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expansion of our trade everywhere, and particularly In the Western Hemisphere. We are equally convinced that a deviation from this policy which would produce undue or unreasonable restrictions on the exports from our friends in the Western Hemisphere will not only jeopardize our economy and impair our national security, but of more consequence could set in motion a chain of events that would seriously damage our economic, social and political relations with our foreign friends.

By way of specific suggestion on the oil imports issue, we submit the following for your consideration: First, we believe that before any action is taken on oil imports, either hj the legislative or executive branch of the Government, conferences should be held with representatives of those countries from which our foreign oil supplies come, with a view toward working out with them amiable and mutual understandings on this problem. We believe that the principal nations involved are sufficiently aware of our domestic problems and we of theirs that we can reach better solutions in this way than if the United States imposes restrictions by unilateral action.

Secondly, we recommend that any modification of our trade relationship with Venezuela be made under the terms and provisions of the agreement now existing between the two nations.

Thirdly, that in the administration of our trade agreements program the maximum possible consideration should be given to the interdependence of the nations of the Western Hemisphere.

We believe that within the framework of these recommendations and suggestions, this nation of ours can continue its expansion of world trade while at the same time preserving for itself and friends abroad economic stability and military security.

In closing, gentlemen, we would like to digress from the more specific references to our trade relations and direct your attention to our social, economic, and political relations with the other countries of the free world. At this very moment some of our friends and neighbors are at a crossroads in their struggle to establish a more democratic way of life in both their political and economic affairs. The United States has declared itself a champion of such principles throughout the world and we have dedicated both our economic and human resources to this end. At this critical moment in world affairs we must not foster the interests of those opposed to such principles, which would certainly he the case should our legislative action damage the trade relationship with and In turn the economies of our friends.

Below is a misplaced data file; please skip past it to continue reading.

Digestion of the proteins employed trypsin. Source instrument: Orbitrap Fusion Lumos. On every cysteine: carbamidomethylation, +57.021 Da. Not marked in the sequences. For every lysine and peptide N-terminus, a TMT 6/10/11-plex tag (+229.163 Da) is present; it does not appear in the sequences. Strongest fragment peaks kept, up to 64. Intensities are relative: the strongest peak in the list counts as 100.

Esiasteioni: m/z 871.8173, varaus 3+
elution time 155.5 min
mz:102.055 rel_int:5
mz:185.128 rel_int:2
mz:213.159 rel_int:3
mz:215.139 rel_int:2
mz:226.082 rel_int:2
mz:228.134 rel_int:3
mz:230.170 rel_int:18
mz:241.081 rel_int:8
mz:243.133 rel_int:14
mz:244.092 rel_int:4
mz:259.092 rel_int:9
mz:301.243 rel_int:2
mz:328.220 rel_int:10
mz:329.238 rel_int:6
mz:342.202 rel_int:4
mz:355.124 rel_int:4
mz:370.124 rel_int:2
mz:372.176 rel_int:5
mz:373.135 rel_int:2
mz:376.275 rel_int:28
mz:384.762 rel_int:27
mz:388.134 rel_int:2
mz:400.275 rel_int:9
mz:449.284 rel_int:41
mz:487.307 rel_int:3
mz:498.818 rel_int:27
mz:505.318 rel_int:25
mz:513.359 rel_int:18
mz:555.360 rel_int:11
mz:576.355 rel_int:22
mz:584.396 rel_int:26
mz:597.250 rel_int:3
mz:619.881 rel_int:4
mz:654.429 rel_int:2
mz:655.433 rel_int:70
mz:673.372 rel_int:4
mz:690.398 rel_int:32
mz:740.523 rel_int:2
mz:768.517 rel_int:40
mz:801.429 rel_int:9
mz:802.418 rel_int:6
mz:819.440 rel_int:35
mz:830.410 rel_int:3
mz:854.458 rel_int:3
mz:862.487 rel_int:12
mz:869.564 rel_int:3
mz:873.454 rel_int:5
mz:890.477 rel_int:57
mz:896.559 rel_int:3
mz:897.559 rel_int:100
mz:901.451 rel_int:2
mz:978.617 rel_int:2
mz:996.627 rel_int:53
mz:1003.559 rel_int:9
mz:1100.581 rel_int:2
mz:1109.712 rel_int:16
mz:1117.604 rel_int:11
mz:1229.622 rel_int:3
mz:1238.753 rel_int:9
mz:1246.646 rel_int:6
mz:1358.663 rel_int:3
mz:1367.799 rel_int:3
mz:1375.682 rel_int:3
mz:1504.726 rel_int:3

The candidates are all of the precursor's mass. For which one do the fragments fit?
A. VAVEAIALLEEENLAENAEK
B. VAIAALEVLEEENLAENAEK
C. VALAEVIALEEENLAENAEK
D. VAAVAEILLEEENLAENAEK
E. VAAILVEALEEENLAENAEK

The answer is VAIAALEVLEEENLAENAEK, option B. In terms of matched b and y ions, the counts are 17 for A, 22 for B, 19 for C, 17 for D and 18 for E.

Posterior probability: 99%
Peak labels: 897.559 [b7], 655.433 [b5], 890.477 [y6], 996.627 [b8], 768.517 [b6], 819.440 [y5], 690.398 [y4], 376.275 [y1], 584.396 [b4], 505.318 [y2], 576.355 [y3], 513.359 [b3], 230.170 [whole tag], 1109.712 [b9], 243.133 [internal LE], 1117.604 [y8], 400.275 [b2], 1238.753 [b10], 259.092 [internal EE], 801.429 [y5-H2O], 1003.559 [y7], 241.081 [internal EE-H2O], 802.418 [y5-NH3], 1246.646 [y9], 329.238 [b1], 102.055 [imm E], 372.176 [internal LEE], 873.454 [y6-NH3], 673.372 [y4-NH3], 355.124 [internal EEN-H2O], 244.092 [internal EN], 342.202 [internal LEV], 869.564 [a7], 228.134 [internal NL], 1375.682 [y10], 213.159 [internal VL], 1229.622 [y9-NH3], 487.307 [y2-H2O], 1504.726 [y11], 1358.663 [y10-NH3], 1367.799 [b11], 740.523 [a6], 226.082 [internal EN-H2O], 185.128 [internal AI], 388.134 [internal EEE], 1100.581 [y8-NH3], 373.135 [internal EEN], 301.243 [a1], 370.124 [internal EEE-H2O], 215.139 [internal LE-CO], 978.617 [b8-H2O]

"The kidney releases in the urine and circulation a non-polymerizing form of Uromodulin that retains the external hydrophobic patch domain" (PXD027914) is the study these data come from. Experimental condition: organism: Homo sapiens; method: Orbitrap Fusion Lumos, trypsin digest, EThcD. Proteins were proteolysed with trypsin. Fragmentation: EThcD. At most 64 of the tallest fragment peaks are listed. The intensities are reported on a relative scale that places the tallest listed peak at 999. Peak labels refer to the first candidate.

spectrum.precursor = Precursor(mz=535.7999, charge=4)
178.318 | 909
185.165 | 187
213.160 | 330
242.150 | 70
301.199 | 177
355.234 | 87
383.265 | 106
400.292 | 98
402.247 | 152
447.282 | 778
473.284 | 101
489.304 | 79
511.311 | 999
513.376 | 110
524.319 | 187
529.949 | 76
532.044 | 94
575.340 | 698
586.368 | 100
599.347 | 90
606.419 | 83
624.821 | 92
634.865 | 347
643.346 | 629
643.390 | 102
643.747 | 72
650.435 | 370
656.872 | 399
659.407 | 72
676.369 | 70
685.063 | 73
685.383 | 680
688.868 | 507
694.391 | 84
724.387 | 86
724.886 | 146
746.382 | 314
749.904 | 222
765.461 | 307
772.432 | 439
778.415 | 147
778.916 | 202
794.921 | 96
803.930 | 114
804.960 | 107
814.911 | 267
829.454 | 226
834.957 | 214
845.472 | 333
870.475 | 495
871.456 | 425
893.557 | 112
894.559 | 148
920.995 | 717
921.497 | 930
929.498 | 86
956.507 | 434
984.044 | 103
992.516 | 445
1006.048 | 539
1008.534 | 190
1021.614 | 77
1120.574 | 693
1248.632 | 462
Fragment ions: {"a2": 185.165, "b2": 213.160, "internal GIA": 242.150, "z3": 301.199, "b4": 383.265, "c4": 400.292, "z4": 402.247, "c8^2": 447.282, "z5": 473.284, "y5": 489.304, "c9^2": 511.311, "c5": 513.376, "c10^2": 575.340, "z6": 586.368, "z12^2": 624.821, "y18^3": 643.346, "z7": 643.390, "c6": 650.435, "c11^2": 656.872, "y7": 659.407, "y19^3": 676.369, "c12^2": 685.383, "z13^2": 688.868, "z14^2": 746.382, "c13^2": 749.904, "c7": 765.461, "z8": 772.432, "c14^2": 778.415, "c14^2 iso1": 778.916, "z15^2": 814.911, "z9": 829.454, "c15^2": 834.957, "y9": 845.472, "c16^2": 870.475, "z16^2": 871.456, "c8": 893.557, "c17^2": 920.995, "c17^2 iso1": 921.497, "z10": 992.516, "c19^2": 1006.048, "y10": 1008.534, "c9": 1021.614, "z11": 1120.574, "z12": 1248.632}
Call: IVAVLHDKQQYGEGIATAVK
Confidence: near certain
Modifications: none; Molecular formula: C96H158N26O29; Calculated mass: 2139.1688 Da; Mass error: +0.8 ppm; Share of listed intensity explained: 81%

Exhibit No. 1

United States exports of domestic merchandise to Venezuela in f 957'

[Thousands of dollars]

00. Animals and annual products, edible:

Animals, edible $2, 030

Meat and meat products 3,497

Animal oils and fats, edible 281

Dairy products 20,156

Fish and fish products 505

Other edible animal products 9,275

Total 35,855

0. Animal and animal products, inedible:

Hides and skins, raw, except furs 32

Leather - 587

Leather manufactures 745

Furs and manufactures 99

Animal and fish oils and greases, inedible 735

Other inedible animals and animal products 304

Total 2, 606

Sp> footnotes at end of table.

United Mates exports of domestic merchandise to Venezuela in 1957 '—Continued

[Thousands of dollars]

1. Vegetables food products and beverages:

Grains and preparations 20.010

Fodders and feeds, n. e. e.2 1.375

Vegetables and preparations, edible 5,456

Fruits and preparations 8,686

Nuts and preparations 024

Vegetable oils, fats, and waxes, refined 3, 047

Sugar and related products 300

Heverages and related products 2, 965

Total 42, 867

2. Vegetable products, inedible, except fibers and wood:

Rubber and allied gums and manufactures, except special

category 2" 11.360

Xaval stores, gums and resins 433

Oil seeds 37

Vegetable oils, fats, waxes, crude 112

Vegetable dyeing and tanning extracts 160

Seeds, except oil seeds 170

Tobacco and manufactures 10,169

Miscellaneous vegetable products, inedible 611

Total 23,251

3. Textile fibers and manufactures:

Cotton, unmanufactured 823

Cotton, semimanufactured 3, 895

Cotton manufactures 15, 157

Vegetable fibers and manufactures 550

Wool semimanufactures 11

Wool manufactures 671

Hair and manufactures, n. e. c.! 51